Apr 29, 2016Michigan company turning rock dust into fertilizer
Thomas Logue may be a financial planner. But he’s a farmer at heart.
Growing up around and working on farms, Logue holds a degree in agriculture from the University of Illinois. He went on to establish a financial planning business in Hinsdale, Illinois, but Logue, now 58, continued to study organic farming and related practices – including the use of rock dust, or finely crushed rock, in organic farming to return elements and trace minerals to the soil. Along the way, he heard about an opportunity to harvest stamp sand deposits in Michigan’s Upper Peninsula to be crushed into rock dust. Stamp sands are the post-industrial waste from Keweenaw Peninsula copper mines.
“Stamp sands are 100 to 150 years old, and they have just sat there and weathered and migrated and eroded into Lake Superior for all of these years,” said Logue, who’s named his rock dust operation Torch Lake Industries.
Logue has a permit from the Michigan Department of Environmental Quality (MDEQ) to harvest a stamp sand deposit called the Gay Sands, about halfway up the Keweenaw Peninsula on the eastern shore of Lake Superior. He also needs the U.S. Army Corps of Engineers to issue a permit to move forward; it was pending at press time.
“My permit is four miles long and some of it is in the water,” he said. “The state and many government agencies want the sands removed because it’s a detriment to the lake trout spawning grounds that are in the water adjacent to my permit.”
Virginia Pennala, Water Resources Unit district supervisor for the MDEQ Upper Peninsula District Office, explains that stamp sands were created from mining tails, or the ground-up rock that was discarded after removing the copper.
“About 100 years ago, the mining companies in that area started dumping tails in Lake Superior,” Pennala said. “The material that Torch Lake Industries has a permit to remove has been in the lake for about 100 years. It’s the coarser material that’s been in the water and gradually has washed downdrift and wound up on the beach and in the shallow parts of the lakeshore … that’s what he is looking at taking.”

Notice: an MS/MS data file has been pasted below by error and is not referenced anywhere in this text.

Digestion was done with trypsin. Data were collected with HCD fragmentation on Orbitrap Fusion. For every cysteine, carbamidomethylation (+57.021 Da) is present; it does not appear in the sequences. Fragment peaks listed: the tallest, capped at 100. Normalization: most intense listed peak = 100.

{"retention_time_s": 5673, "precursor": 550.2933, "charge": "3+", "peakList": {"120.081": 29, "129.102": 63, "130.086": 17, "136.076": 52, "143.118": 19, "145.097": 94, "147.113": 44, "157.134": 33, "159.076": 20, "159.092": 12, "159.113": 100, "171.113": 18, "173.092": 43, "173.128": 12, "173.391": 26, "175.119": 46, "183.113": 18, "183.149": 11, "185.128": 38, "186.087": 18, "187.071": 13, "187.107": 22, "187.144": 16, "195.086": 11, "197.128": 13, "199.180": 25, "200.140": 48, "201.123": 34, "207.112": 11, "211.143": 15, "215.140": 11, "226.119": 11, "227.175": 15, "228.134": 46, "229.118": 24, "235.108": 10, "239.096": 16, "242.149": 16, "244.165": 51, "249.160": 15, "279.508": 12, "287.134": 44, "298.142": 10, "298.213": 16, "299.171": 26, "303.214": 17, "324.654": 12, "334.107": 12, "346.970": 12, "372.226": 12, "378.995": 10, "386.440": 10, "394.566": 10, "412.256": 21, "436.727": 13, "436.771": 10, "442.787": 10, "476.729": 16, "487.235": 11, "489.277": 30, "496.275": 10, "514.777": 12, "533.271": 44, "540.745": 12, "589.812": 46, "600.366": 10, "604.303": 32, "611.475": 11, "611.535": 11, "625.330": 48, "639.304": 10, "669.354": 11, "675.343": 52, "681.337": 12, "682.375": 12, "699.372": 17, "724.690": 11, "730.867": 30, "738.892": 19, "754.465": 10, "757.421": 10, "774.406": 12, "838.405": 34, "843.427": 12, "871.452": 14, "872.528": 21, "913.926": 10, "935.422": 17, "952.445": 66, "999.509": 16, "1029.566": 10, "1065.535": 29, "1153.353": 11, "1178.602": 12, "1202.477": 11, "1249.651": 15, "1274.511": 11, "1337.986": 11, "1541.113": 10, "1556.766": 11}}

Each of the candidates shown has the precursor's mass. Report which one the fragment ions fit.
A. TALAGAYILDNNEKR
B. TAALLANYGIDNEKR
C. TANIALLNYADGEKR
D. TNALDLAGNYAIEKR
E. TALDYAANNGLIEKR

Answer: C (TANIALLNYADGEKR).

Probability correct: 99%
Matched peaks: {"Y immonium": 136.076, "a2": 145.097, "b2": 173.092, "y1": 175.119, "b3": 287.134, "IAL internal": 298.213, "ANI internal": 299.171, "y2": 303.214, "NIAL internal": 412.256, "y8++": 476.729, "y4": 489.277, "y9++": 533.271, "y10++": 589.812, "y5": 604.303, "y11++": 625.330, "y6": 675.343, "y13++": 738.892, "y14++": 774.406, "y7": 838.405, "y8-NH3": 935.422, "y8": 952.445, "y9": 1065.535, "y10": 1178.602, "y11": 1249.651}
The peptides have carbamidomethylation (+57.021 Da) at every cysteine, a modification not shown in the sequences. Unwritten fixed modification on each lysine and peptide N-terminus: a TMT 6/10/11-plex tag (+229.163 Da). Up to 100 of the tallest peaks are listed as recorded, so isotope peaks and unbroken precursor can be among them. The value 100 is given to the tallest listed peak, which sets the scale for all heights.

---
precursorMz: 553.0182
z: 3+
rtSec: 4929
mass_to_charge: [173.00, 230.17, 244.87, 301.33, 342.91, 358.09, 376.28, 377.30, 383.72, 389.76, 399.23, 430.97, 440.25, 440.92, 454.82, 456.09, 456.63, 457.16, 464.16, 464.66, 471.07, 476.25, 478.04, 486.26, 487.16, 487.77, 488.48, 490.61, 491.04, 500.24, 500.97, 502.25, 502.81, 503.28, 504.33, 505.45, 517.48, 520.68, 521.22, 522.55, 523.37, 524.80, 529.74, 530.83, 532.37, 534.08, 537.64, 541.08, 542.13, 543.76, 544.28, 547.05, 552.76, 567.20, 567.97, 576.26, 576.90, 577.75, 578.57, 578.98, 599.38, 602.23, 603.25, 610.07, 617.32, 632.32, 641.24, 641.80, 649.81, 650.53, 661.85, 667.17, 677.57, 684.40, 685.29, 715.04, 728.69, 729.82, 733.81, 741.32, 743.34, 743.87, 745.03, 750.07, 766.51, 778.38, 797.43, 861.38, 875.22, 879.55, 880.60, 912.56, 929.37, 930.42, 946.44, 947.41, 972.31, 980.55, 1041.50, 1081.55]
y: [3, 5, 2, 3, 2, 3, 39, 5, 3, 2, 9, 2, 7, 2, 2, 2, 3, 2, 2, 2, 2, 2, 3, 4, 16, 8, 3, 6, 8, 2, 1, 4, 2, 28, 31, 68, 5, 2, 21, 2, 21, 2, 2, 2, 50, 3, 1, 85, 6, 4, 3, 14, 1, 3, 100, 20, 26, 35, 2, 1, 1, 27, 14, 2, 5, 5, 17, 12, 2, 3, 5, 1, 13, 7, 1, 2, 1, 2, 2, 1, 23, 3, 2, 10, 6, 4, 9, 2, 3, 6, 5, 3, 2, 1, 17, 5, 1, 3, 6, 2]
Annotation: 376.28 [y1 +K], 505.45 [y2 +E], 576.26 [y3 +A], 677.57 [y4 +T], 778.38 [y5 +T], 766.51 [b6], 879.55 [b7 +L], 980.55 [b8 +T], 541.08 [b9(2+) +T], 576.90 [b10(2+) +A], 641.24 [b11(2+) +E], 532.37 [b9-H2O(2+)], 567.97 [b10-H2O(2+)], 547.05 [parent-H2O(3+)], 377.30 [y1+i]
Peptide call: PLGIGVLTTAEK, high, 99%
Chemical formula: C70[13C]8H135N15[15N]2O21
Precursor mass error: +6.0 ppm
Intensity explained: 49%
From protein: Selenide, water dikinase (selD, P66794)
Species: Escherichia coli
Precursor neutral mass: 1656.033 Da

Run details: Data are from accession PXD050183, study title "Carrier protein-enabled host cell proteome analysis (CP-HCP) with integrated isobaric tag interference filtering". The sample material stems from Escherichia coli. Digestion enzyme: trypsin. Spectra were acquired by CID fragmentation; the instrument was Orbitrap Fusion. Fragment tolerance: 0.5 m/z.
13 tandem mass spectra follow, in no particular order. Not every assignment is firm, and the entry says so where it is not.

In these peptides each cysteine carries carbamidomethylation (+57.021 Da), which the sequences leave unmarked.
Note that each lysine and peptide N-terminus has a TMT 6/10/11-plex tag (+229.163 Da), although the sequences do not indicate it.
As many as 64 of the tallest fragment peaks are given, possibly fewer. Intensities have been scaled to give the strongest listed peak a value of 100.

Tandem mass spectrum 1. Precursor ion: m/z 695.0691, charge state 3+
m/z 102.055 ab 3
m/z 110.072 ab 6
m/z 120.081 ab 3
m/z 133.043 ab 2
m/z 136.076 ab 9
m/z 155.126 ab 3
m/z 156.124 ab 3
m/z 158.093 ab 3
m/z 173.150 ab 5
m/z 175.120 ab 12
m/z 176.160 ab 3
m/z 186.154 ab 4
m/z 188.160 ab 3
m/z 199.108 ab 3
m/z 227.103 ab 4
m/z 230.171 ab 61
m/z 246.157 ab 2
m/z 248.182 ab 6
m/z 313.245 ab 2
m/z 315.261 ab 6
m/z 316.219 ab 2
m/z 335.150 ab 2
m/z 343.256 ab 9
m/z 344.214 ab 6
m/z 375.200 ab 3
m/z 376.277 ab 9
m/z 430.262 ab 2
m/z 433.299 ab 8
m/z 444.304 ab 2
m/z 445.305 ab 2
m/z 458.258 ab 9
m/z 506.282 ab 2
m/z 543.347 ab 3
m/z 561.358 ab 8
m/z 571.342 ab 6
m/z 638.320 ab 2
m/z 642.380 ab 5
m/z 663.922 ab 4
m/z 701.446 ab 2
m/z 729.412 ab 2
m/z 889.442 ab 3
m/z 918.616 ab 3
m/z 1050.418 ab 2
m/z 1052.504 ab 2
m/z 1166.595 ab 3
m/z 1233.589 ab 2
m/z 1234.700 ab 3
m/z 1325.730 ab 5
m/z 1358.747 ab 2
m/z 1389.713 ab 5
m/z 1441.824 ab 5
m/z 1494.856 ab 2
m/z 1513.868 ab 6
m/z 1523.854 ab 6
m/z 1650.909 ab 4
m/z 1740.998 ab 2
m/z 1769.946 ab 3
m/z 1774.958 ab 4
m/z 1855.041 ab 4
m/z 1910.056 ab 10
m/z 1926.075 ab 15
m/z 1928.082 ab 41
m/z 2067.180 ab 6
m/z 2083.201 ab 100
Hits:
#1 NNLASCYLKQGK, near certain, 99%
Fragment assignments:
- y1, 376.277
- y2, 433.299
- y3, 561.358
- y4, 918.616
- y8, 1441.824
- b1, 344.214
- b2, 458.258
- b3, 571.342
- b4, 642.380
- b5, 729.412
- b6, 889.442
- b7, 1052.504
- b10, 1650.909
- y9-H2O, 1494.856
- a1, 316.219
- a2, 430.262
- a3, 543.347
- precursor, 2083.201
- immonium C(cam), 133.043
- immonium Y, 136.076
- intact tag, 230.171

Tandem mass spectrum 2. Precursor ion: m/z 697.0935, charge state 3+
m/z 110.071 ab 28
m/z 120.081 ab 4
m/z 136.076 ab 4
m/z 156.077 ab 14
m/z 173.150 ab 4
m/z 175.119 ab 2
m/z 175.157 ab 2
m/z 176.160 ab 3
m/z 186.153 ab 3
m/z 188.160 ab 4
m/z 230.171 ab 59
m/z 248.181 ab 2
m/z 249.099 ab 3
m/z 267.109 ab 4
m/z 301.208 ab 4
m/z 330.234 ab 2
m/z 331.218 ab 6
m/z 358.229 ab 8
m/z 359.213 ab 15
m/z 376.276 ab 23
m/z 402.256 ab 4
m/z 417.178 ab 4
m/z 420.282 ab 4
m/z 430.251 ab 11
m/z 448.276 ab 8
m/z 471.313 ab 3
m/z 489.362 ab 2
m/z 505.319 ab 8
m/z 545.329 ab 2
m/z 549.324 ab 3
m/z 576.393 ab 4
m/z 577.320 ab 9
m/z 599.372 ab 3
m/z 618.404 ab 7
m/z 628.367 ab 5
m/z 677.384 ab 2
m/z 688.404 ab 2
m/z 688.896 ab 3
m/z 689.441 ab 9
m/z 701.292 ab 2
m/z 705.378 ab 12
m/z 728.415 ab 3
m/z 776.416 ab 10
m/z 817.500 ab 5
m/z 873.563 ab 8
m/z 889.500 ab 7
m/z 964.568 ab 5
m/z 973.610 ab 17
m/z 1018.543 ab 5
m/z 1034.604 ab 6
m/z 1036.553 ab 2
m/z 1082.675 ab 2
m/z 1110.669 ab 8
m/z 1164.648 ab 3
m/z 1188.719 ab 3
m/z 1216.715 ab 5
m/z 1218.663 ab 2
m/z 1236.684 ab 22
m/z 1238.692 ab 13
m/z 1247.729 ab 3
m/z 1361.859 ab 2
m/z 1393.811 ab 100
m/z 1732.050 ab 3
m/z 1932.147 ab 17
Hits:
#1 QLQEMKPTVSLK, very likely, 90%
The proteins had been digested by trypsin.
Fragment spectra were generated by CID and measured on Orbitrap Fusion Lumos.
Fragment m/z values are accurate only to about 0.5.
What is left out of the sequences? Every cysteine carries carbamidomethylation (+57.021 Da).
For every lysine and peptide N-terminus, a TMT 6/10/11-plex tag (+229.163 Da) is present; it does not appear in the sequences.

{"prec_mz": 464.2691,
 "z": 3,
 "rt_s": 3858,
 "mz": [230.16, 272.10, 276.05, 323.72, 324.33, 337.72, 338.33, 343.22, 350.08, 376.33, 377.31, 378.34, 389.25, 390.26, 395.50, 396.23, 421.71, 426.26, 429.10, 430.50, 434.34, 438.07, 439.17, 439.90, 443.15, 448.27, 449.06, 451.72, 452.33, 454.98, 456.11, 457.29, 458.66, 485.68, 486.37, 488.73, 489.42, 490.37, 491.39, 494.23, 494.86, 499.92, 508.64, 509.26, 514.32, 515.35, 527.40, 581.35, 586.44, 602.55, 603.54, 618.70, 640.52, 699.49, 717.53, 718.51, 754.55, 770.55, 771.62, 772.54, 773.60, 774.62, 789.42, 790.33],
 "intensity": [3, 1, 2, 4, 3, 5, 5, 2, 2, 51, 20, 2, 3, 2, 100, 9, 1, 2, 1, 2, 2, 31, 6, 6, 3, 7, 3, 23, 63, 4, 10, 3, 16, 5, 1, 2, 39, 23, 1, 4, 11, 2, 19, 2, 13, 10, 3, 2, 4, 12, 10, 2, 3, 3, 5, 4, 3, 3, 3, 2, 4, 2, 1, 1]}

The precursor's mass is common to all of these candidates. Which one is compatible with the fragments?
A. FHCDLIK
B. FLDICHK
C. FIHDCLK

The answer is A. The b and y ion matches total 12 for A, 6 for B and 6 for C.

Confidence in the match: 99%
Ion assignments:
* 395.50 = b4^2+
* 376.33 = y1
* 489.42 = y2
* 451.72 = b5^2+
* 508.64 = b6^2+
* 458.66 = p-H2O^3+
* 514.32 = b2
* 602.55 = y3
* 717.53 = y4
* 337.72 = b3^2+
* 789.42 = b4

Some stamp sands are toxic and not usable for anything. Pennala said the materials Logue plans to take are not toxic.
“The coarser materials have less surface area,” she said. “Whatever materials are in that stamp sand, it’s less of a risk than if you use the really fine powdery material that has stayed on the lake bottom and not washed up. That’s the kind of material (Logue will be excavating).”
Logue will use earth movers and other equipment with conveyor belts to load the sand onto boats; there’s a deep water port within his permit area. The coarse sand will be ground finer – either at the site or at another location – and then shipped to customers to be blended into their soil.
“This powder, if you till it into your soil, you will have immediate hikes in yield that are double digit – in fact, the worse the soil is the higher percentage gain because it super-fortifies the soil,” Logue said. “In addition to that, it increases the nutrient value in the fruit or vegetable … ordinary nitrogen phosphate potassium (NPK) blend fertilizer does not replenish the micronutrients in the soil – it merely creates an environment where the plant can grow. Rock dust blended with the soil mixes with microorganisms and generates more uptick in nutrients.”
While home gardeners will be able to purchase or order rock dust in smaller amounts from Torch Lake Industries’ website, Logue has his eye on farmers who will buy in bulk.
“Commercially, we’ll be selling it by the ton,” Logue said. “Hopefully, we’ll be selling to grower associations. For Michigan, we’ll be targeting apples, cherries, blueberries and stone fruit. It can be used as far away as southern California for almonds. It can be used for citrus.
“Really what I’m going after is the high-producing crops because they’re able to absorb the cost of my products even though, initially, anyway, I’m going to price it based on what they would be paying for NPK chemical treatment every year.”
Logue expected to be excavating by April, and was planning to partner with a few key growers to do field test plots.
“We’re going to sell that product to them for our cost of production and transportation, and I will donate the material basically at no charge,” he said. “I would hope that if they ran these in test plots where they did not use any other chemical fertilizer, that my product will outperform the chemically treated test plots.”
At the same time, he’ll be ready for paying customers.
“There may be no one saying we’ll take 10,000 tons of it,” he said, “but if they say they want it, we’re ready to go.”
— Kathy Gibbons, FGN correspondent